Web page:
Just massage, with a little love and hope

Published: 21/09/2008 05:00



VietNamNet Bridge With a gentle smile, Nguyen Thi He greets her client, politely saying hello and leading her quickly up the stairs, inviting her into the massage room.

Relaxing: A visually-impaired therapist massages a customer.

She puts on some soft music, turns on the lamp and begins the massage, as skilfully as any professional masseuse. With her sweet voice, she asks her client many times if he or she feels comfortable or wants more or less pressure.

Sweet, gentle and intelligent, this 22-year-old girl is like many others, except for one small exception. She is visually impaired. One eye is without any vision, and the other eye can only see at 20 per cent of normal ability. While this may set her apart from many, she fits in well at the Just Message centre in Hanoi where every therapists shares her disability.

The four-storey centre, located on a tranquil lane at the end of the Van Phuc Street, has been open since November of last year and currently employs eight young girls and boys from disadvantaged families in Hanoi and its outskirts. For many, the centre may be their only chance to earn a stable living.

With their vision impaired, they rely on their skilful hands and sensible hearts to earn a living.

“For them, a massage is not a mechanical operation. Meditation is incorporated into their daily routine, so that when they enter the massage room they are focused and centred,” says Nguyen Thu Hang, who manages the centre.

At the centre, they can learn Swedish therapeutic massage and Japan’s Shiatsu techniques, placing the centre apart from other blind massage centres in town.

Hope for the future

“Being visually impaired is a serious handicap in a city like Hanoi, and youth often find it difficult to find well-paying and respectable jobs,” Hang says. “Our centre provides them with not only a stable income, but also with dignity, a sense of community, and hope for the future.”

Just Massage began as a collaboration between Action for the City and an international non-governmental organisation to create a place for young adults with visual impairments to learn the art of massage and run their own centre.

Before they started working, the youth underwent a six-month training course and two months of practice. A professional massage therapist from the US with experience working with the visually impaired, trained the therapists in Swedish therapeutic and Shiatsu techniques.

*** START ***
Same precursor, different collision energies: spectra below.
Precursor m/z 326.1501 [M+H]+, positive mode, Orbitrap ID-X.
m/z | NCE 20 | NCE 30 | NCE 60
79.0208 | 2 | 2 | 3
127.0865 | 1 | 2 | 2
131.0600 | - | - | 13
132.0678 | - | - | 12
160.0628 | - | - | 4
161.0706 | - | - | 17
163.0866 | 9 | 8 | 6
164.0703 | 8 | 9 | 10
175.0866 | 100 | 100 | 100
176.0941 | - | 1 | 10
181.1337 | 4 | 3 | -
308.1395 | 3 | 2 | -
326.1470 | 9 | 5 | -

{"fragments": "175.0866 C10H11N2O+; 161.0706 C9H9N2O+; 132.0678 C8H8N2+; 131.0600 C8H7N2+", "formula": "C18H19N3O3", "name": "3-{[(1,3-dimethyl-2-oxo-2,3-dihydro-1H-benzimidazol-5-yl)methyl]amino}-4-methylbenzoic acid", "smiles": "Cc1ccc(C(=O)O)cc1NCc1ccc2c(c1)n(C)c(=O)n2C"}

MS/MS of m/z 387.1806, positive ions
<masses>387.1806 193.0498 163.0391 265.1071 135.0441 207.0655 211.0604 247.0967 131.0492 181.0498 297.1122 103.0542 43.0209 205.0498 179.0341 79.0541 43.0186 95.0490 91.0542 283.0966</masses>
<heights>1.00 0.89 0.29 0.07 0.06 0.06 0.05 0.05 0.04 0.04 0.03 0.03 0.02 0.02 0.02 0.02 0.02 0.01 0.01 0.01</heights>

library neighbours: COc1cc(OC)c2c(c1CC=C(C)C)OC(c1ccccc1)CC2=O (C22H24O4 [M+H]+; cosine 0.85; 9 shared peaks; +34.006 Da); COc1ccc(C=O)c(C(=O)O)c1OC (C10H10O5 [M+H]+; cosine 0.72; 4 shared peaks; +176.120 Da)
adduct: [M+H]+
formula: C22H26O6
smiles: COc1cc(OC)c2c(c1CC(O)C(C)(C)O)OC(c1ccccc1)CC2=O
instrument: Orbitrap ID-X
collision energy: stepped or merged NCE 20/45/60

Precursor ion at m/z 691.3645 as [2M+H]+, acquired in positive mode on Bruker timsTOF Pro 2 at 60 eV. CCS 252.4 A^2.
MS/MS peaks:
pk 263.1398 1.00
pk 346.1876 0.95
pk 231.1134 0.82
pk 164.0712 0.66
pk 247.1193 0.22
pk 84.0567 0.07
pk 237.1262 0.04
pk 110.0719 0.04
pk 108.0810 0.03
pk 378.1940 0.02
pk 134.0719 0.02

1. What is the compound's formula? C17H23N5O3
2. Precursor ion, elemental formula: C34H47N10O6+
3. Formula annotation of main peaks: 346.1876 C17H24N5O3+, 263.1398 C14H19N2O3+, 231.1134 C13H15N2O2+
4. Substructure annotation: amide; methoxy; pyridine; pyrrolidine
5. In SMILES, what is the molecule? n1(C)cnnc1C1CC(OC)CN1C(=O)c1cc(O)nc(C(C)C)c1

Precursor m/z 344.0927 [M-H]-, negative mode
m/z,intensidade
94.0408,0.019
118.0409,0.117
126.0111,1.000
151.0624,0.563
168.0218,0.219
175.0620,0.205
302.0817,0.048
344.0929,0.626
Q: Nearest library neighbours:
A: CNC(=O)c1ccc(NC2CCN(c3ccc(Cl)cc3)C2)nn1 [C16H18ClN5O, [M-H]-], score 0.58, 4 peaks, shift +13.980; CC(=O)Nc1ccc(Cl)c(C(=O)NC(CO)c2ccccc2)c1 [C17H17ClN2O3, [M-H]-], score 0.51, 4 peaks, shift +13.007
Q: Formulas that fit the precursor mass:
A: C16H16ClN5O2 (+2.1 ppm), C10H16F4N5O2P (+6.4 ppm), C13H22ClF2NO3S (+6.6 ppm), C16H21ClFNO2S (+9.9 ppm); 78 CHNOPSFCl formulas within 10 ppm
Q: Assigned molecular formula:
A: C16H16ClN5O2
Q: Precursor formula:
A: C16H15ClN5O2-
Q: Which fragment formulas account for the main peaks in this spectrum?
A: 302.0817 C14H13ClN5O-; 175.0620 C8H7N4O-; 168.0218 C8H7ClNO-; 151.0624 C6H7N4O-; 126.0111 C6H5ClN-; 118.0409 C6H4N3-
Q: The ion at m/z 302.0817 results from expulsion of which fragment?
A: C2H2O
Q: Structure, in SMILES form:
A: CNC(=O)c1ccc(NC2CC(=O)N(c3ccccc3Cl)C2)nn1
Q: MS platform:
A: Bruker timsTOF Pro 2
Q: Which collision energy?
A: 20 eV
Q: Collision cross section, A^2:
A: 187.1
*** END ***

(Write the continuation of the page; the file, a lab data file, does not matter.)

Swedish Therapeutic Massage is a combination of aromatic oil and long flowing strokes that reduces stress, relieves muscles tension and promotes an overall feeling of relaxation. Shiatsu is a traditional form of body work, based on traditional Japanese massage techniques and the ancient principals of yin and yang.

The students also received a certificate in physiology and anatomy through Bach Mai Hospital. Additional training in hygiene, business and marketing skills has equipped these therapists to offer a professional, high quality massage experience.

Life at the centre

They also learned English from native English speakers who volunteer their time. “They can communicate quite easily now with foreign clients,” Hang says.

Most of the therapists at the centre admitted that the first eight months of the training course were not easy, but they were determined to succeed.

Ranging from 22 to 32 years old, the group quickly bonded, sharing with each other a love of massage and aspirations for a bright future.

“I love the job and am so proud and happy that massage can help other people be healthier and more relaxed.

“The job is not so difficult and is very suitable for me,” says Nguyen The Cong, one of the therapists at the centre. Most of his colleagues shared his sentiment. Five of the eight youth live at the centre and only go home once a month. For all of them, the centre has become their second home.

“I have not only found a stable job to earn money to live and to support my family, but more importantly I feel more confident and more integrated into society,” says He.

Seven blind people living together, however, does have its drawbacks.

“Sometimes, we bang our heads on the door and against each other when we pass without saying anything,” says He, laughing.

One client from the US said she’d had messages from all over the world, and would easily hold them up to the centre’s standards.

“My therapist, Dung, was exceptional,” says Jennifer. “She is very skilled and asked me many times if I felt comfortable or if I wanted more or less pressure. What is special about Dung is the feeling of love and care that she puts into the massage. Her love and gentleness is very healing.”

The centre is located at 12 D2A Van Phuc Street in Hanoi. Information on the centre can be found at www.justmassage.org.vn.

(Source: Viet Nam News)

Update from: http://english.vietnamnet.vn//buys/2008/08/800129/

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